METTAUER USING UNIQUE NON-TOXIC FERTILIZER ALTERNATIVE TO CUT DOWN ON POLLUTION

METTAUER USING UNIQUE NON-TOXIC FERTILIZER ALTERNATIVE TO CUT DOWN ON POLLUTION

FORT MYERS, FL — Mettauer Environmental is expanding its commitment to being eco-friendly by the use of a non-hazardous fertilizer alternative.

“Quantum Growth is a natural fertilizer alternative that doesn’t pollute, isn’t hazardous to the environment or wildlife, and gives you better results than fertilizer. You also wind up watering less,” says Chrissy Mettauer, owner of Mettauer Environmental, a family owned business that has been serving Southwest Florida since 2001. “It’s actually a dream, especially for property and golf course managers, because you don’t have to worry about it reaching the waterways or streets, and you only need to apply it a few times a year. It’s biotechnology in a bottle, and we are lucky to offer something of this magnitude in Southwest Florida.”

Mettauer has been named the Preferred Applicator in Lee County and Southwest Florida of all Quantum products.

Why should everyone be switching to an eco-friendly fertilizer solution?

Quantum products are made up of microorganisms and contain no GMOs, growth inhibitors or NPKs. Quantum’s naturally occurring microbes work symbiotically with plants to enhance nutrient uptake, a key to plant health which provides plants additional energy for growth, defense and reproduction. Photosynthesis is improved as well as water retention. Most importantly, Quantum doesn’t wash away with irrigation or rain. It stays put and is used efficiently by the vegetation and turf.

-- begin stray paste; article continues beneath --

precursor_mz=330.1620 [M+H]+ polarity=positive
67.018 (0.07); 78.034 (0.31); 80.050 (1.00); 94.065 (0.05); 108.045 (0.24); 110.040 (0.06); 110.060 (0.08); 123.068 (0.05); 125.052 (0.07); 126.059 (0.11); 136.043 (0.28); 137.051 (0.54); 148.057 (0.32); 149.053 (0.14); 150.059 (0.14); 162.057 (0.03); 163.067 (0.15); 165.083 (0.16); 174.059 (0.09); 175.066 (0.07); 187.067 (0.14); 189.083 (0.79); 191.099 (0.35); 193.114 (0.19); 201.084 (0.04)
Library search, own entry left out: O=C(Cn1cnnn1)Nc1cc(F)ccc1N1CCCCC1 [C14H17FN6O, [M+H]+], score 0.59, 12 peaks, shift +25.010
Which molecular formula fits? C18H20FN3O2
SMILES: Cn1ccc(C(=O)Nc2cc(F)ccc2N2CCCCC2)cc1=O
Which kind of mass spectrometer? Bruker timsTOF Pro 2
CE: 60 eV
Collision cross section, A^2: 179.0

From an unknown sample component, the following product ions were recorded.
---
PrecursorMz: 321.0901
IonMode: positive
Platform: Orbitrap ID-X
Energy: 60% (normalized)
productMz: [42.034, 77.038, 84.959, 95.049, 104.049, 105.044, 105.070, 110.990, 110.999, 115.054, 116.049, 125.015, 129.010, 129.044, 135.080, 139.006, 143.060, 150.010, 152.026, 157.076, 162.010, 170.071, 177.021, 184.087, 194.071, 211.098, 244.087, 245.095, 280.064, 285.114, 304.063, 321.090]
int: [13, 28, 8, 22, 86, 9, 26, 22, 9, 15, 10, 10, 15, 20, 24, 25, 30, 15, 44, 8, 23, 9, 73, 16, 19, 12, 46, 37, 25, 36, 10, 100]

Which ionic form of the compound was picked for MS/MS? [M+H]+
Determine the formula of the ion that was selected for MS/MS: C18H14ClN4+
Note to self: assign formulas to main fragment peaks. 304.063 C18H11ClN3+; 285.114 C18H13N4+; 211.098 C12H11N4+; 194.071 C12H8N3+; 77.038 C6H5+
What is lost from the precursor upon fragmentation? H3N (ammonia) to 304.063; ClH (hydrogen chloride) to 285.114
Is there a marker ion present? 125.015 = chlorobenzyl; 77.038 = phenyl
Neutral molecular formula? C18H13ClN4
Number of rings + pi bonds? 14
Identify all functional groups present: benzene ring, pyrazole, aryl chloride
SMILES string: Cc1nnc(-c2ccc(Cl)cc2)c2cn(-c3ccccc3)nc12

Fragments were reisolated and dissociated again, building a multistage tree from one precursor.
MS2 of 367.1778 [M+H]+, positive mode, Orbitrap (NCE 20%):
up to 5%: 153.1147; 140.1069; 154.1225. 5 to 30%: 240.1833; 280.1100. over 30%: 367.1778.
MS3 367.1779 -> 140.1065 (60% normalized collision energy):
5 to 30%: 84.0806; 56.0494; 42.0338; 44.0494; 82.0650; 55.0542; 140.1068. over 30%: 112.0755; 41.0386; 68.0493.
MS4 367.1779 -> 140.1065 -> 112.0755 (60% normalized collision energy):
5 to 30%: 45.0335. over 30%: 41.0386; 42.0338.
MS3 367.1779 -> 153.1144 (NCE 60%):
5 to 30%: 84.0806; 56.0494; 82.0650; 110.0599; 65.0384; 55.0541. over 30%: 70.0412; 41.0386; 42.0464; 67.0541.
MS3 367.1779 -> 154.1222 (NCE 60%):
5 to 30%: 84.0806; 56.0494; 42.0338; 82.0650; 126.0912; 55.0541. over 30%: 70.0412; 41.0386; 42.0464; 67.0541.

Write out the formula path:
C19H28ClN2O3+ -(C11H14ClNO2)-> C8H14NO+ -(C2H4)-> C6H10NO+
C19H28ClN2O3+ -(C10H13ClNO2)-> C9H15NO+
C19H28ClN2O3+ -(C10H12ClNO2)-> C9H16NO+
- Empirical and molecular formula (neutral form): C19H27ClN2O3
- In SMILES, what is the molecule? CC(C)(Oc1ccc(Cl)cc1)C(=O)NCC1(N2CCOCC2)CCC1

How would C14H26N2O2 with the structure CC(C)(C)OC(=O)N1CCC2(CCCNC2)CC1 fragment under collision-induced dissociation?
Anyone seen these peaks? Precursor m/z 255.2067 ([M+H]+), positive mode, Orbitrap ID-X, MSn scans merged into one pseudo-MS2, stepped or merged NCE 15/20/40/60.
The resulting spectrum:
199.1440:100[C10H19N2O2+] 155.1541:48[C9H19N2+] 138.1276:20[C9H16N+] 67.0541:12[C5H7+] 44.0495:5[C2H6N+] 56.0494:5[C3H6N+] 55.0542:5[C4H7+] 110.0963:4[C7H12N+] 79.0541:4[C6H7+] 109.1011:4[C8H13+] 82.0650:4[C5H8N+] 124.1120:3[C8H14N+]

Have you been using traditional fertilizer? With Quantum, you would have fewer applications, improved soil, and less irrigation and pesticides.

Traditional fertilizer is applied in very high volume due to inefficient use, which means excess nutrients end up in groundwater and stormwater systems, which lead out to estuaries and coastal ecosystems.

“Going the natural fertilizer alternative way is the direction we must go in order to do our part to improve our water quality and preserve our estuaries and ecosystems,” says Mettauer.

High amounts of nitrogen and phosphorous in waterways can have a negative effect on fish and other wildlife. In addition, according to the federation of Public Interest Research Groups (PIRG), 29 popular fertilizers tested positive for 22 toxic heavy metals, including silver, nickel, selenium, thallium, and vanadium — all of which are linked directly to human health hazards.